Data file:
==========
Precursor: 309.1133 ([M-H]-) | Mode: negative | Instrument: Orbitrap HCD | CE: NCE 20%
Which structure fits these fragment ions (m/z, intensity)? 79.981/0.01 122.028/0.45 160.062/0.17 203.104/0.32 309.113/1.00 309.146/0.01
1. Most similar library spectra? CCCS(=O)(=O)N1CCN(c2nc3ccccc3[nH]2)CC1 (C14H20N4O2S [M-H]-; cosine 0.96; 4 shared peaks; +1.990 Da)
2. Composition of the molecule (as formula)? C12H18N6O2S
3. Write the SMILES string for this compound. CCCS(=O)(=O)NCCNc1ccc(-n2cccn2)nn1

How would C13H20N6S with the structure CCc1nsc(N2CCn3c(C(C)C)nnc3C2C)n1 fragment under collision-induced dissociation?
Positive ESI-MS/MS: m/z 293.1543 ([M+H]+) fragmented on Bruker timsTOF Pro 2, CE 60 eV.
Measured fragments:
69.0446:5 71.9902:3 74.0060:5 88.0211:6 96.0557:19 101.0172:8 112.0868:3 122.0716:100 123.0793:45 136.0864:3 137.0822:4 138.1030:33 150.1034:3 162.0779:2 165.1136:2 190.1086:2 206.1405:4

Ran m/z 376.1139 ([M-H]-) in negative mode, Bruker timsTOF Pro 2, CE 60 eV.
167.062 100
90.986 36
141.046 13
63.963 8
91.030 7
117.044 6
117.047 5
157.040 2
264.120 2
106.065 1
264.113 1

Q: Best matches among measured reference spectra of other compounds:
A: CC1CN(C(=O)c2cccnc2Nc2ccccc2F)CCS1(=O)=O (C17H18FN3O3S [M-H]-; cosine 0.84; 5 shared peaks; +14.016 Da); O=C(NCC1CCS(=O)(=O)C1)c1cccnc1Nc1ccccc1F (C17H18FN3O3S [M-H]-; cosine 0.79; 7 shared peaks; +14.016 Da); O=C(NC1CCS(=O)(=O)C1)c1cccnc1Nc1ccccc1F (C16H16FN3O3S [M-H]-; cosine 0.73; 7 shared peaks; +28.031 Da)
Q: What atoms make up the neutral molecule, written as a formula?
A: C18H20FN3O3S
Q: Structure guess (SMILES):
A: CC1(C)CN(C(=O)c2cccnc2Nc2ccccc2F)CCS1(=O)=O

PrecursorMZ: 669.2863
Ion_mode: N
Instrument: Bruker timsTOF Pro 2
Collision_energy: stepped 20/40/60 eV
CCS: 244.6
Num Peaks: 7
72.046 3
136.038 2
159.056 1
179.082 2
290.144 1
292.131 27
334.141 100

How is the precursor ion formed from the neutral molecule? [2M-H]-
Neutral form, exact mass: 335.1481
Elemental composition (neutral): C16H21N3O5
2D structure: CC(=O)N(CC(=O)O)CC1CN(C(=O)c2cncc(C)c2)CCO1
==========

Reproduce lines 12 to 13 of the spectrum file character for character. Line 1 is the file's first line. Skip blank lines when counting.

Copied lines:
90.986 36
141.046 13